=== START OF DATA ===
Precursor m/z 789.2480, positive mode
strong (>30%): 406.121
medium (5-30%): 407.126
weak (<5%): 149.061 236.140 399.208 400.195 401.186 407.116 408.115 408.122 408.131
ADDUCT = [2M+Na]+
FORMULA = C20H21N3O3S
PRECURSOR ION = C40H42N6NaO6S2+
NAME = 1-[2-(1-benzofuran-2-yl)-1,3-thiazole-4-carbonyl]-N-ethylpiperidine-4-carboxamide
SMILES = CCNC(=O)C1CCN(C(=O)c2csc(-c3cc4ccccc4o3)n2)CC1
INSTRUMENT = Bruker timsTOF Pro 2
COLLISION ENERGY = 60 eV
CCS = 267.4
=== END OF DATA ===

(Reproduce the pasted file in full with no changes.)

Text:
Precursor m/z 789.2480, positive mode
strong (>30%): 406.121
medium (5-30%): 407.126
weak (<5%): 149.061 236.140 399.208 400.195 401.186 407.116 408.115 408.122 408.131
ADDUCT = [2M+Na]+
FORMULA = C20H21N3O3S
PRECURSOR ION = C40H42N6NaO6S2+
NAME = 1-[2-(1-benzofuran-2-yl)-1,3-thiazole-4-carbonyl]-N-ethylpiperidine-4-carboxamide
SMILES = CCNC(=O)C1CCN(C(=O)c2csc(-c3cc4ccccc4o3)n2)CC1
INSTRUMENT = Bruker timsTOF Pro 2
COLLISION ENERGY = 60 eV
CCS = 267.4